Australia introduces patent box for medical, biotech companies
10 June 2021
Australia is set to implement a patent box scheme which was introduced in its Federal Government’s 2021 – 2022 budget announced on May 11, 2021.
The proposed patent box lowers the tax rate on profits generated by Australian medical and biotechnology companies from patented inventions that were researched and developed in Australia. From the previous corporate tax rates of 30 percent for large enterprises and 25 percent for small and medium-sized firms, the patent box puts the effective concessional corporate tax rate at 17 percent. Its aim is to encourage Australian companies in the medical and biotech sectors to engage in research, innovation, manufacturing and commercialization right on local soil instead of transferring their intellectual property to offshore facilities.
“The announcement of a patent box for the Australian biotechnology and medical sectors has been warmly welcomed by the industry,” said Karen Heilbronn Lee, an associate at Shelston IP in Sydney. “The patent box, should it be continued for a suitable period of time, would likely contribute toward increasing sovereign manufacturing capacity in the medical technology and biotechnology sectors, potentially including mRNA vaccines, which have become central to the fight against Covid-19.”
“The global pandemic has served to remind Australians of our excellent research capabilities in the medical and biotech fields, but also that we fall well short in our commercialization and manufacturing capabilities,” said Simon Potter, a principal at Spruson & Ferguson in Sydney.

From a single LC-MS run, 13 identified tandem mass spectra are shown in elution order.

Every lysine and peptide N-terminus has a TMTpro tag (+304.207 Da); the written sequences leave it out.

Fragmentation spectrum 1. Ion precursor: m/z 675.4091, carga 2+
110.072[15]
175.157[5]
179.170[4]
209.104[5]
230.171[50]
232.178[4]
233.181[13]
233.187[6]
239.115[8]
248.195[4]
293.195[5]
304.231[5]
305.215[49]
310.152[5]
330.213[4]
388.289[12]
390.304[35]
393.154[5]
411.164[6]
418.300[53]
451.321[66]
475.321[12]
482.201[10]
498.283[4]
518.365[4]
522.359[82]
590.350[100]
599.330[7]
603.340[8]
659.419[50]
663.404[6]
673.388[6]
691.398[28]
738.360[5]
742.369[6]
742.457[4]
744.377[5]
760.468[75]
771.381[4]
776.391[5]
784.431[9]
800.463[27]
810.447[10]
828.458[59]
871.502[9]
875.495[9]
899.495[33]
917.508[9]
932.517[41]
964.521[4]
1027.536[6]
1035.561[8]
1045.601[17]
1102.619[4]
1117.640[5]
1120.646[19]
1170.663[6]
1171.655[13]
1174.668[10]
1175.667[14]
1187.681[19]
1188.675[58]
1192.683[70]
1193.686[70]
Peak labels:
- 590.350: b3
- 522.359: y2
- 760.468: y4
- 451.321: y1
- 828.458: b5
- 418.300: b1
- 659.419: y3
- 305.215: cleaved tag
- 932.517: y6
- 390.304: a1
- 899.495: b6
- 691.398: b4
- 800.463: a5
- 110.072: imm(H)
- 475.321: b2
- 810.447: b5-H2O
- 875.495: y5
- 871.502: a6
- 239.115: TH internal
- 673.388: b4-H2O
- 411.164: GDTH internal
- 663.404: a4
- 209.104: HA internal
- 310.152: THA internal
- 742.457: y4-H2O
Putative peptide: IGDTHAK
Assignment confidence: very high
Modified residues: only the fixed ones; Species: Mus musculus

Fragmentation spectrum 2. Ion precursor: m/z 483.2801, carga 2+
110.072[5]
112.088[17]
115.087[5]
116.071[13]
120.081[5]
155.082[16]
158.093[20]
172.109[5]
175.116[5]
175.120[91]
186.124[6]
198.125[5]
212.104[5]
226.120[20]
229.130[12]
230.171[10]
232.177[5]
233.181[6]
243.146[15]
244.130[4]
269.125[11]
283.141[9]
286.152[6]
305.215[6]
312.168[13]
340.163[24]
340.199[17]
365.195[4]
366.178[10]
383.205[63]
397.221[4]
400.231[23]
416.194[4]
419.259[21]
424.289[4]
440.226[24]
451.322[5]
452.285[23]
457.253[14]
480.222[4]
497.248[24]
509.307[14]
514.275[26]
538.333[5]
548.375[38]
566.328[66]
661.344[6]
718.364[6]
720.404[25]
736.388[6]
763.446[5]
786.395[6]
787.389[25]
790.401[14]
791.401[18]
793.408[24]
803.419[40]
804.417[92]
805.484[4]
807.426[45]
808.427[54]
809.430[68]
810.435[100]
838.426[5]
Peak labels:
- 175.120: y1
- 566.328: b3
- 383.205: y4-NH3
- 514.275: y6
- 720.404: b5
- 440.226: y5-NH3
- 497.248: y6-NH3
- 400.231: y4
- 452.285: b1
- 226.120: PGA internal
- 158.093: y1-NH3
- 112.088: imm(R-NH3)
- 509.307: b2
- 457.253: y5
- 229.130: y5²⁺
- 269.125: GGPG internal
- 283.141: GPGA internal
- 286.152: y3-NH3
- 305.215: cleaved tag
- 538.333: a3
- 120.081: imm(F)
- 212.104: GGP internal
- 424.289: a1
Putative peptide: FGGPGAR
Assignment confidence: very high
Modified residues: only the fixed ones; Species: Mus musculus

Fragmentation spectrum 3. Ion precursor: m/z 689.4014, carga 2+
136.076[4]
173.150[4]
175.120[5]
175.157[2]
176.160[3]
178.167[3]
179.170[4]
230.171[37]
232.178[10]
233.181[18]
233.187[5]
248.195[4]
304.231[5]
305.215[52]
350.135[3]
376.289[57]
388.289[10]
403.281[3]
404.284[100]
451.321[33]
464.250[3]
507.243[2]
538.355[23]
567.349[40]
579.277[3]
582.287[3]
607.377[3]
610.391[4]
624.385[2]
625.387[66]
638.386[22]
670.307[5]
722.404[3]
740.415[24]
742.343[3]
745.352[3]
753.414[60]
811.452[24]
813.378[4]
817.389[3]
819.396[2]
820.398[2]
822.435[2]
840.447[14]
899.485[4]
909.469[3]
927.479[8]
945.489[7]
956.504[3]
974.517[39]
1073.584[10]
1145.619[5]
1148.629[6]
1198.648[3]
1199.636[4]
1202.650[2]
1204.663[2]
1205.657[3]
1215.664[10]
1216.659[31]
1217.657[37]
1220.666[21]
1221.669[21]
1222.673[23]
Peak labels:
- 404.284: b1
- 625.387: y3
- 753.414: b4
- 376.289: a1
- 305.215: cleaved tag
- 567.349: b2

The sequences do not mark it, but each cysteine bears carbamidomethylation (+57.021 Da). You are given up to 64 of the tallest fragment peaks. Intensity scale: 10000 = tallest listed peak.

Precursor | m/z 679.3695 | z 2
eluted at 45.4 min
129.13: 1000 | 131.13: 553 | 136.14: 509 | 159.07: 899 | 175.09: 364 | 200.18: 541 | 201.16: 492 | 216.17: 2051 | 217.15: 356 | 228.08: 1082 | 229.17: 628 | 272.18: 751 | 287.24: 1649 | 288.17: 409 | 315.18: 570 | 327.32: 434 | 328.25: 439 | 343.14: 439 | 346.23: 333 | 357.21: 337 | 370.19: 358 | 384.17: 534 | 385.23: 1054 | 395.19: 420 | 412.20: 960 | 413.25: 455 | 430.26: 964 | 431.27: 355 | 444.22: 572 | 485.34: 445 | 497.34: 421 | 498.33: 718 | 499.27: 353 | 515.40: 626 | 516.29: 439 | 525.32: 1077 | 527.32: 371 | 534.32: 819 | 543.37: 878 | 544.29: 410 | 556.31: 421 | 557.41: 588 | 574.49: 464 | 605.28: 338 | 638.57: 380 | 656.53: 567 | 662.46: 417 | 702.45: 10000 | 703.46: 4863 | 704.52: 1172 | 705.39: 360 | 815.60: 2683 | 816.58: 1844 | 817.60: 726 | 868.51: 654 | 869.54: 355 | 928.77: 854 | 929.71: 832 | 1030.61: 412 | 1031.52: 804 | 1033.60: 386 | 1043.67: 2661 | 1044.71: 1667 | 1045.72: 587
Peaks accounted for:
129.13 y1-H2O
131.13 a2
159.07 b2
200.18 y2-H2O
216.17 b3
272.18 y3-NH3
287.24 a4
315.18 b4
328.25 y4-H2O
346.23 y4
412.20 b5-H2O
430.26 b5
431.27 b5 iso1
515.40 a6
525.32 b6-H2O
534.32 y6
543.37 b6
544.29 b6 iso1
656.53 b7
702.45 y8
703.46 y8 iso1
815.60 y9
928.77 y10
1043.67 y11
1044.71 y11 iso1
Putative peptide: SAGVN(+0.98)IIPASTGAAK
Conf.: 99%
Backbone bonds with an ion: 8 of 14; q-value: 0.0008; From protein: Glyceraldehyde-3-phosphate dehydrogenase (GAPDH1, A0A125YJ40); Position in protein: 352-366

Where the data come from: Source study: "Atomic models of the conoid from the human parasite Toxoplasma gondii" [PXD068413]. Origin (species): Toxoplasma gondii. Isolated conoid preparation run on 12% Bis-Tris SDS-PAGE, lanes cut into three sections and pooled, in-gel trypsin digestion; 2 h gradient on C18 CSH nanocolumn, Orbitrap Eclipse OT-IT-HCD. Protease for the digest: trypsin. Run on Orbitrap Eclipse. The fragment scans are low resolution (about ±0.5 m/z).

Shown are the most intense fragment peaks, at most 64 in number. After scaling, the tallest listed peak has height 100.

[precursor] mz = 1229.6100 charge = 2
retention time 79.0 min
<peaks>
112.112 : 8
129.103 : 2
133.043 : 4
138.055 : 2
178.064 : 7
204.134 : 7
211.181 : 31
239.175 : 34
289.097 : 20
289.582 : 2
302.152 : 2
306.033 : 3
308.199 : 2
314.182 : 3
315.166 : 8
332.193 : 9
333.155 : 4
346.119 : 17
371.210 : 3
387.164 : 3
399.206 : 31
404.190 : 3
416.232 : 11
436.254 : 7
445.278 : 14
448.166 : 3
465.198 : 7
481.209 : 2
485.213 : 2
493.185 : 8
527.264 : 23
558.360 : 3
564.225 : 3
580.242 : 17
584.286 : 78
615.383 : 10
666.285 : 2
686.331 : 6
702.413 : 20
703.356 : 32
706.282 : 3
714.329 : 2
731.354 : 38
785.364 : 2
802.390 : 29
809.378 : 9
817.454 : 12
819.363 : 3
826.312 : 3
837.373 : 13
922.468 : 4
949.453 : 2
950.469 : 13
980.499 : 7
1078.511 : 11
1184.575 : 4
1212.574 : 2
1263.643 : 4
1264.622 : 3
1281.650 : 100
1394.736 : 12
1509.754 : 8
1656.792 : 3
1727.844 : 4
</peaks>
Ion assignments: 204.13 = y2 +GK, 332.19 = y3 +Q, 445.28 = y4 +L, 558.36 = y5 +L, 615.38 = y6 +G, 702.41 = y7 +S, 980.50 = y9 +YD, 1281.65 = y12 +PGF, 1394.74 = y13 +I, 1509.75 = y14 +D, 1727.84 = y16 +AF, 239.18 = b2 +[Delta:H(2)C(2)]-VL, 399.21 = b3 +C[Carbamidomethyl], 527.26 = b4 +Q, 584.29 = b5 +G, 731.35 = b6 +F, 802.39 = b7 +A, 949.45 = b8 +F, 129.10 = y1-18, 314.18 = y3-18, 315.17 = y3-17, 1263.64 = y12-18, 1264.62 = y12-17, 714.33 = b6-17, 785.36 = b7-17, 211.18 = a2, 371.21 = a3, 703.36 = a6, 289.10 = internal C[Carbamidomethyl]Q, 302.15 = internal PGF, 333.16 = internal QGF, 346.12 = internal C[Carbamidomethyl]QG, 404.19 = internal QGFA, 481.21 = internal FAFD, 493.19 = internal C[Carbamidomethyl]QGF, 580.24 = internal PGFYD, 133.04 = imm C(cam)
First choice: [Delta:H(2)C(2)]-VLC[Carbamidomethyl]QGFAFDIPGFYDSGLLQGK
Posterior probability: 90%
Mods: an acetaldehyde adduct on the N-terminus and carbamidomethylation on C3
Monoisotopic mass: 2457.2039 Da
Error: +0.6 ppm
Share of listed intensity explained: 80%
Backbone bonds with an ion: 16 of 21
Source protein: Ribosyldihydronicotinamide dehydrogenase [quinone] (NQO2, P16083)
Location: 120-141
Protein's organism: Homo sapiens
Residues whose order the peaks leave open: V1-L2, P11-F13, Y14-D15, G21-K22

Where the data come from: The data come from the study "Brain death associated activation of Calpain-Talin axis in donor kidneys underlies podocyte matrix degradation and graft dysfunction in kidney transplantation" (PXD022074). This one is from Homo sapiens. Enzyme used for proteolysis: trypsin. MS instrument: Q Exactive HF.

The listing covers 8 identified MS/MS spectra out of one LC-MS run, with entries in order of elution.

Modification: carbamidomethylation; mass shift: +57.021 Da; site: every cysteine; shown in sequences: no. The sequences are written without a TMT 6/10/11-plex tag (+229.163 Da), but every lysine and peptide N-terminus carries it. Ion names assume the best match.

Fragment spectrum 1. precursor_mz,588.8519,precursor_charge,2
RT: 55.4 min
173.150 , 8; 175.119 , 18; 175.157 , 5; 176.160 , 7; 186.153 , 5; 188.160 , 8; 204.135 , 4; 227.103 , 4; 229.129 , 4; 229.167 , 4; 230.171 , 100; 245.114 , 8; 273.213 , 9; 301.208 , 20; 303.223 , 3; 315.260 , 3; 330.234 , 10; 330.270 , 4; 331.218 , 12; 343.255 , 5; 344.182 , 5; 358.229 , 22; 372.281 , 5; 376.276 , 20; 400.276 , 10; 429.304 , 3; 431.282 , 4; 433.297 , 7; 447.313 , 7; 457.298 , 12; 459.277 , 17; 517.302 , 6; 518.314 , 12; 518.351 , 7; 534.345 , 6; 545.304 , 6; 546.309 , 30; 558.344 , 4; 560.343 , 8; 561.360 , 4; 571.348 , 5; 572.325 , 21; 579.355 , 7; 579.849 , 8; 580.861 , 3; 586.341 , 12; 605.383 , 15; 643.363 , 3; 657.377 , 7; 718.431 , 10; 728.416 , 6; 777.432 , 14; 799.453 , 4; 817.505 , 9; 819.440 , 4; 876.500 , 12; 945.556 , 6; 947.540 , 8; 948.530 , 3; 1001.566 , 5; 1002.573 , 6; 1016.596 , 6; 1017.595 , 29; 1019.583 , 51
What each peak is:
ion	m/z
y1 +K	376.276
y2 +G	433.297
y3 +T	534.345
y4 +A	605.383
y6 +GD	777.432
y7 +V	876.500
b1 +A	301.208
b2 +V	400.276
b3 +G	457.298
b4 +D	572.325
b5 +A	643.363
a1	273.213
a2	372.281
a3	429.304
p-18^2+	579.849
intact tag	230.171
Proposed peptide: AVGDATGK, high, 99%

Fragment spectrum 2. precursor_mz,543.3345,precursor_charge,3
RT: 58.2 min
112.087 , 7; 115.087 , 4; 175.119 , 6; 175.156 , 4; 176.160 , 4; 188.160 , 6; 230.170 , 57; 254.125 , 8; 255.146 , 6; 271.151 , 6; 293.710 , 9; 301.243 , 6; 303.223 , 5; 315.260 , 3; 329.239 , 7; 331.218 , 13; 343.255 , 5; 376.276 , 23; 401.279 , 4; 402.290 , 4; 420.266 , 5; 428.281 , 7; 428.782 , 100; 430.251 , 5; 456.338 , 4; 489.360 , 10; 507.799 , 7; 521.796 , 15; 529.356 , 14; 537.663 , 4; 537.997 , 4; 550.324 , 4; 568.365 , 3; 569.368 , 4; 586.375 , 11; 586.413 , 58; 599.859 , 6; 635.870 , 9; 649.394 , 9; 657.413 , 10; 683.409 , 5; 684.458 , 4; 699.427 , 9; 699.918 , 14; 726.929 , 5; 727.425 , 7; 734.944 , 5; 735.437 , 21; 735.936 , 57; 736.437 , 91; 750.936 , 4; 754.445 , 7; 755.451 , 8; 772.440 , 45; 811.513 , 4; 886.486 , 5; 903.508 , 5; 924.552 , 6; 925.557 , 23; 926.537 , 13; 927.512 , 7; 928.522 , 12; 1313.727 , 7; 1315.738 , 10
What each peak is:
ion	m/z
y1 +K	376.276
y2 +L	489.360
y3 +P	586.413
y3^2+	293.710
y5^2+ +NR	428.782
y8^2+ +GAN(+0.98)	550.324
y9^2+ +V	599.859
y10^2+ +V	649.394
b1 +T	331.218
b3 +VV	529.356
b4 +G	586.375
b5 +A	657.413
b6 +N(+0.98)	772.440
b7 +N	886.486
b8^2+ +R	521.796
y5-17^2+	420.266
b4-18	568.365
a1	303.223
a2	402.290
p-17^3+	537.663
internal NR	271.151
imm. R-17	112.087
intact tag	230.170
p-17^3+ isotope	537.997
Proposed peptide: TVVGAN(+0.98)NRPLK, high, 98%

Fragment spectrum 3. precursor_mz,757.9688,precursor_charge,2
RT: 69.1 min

Their firm believes that the patent box, if refined and implemented properly, will be a good incentive for Australia’s medical and biotech industry players.
“Patent filing numbers are generally understood as a fundamentally good indicator of innovation and economic activity. With provisional patent application numbers in Australia falling by an average of 1 percent per annum over the last 10 years and the reduced use of our patent system by Australian applicants, we are pleased to see the Government taking positive and proactive steps to reverse these trends,” Potter said.
The patent box will take effect on July 1, 2022. Patents which were granted and applied for after the announcement of the Federal Government budget on May 11 are eligible under the scheme.
“As several years typically elapse between patent filing and patent grant, and many products in these sectors require some years of development prior to achieving commercial success,” said Lee, “it appears that it could be some time before the full benefits of the patent box regime can be realized.”
Nevertheless, Lee said their firm keenly awaits the release of the details pertaining to the regime.
Aside from medicine and biotech, the Australian government is also eyeing the Inclusion of the clean energy sector to the patent box scheme.
Renewable energy, said Potter, is obviously a rapidly growing and key technology area going forward.
“Preferably this would be a component of a broader package of incentives for clean tech companies, including things like government funding/grants, winding back fossil fuel subsidies, incentivizing low emissions and other potential tax incentives,” he said.
Overall, their firm is optimistic of the future with the implementation of the patent box.
“We are optimistic that the implementation of the proposed patent box regime will be successful and that this policy will help make Australia a more attractive location for innovation and manufacturing in the medical and biotechnology sectors,” said Potter, “which in turn will provide a real benefit to the Australian economy.”
Over 20 countries already have patent boxes, including China, the UK, France, Netherlands, Portugal and Switzerland.
Espie Angelica A. de Leon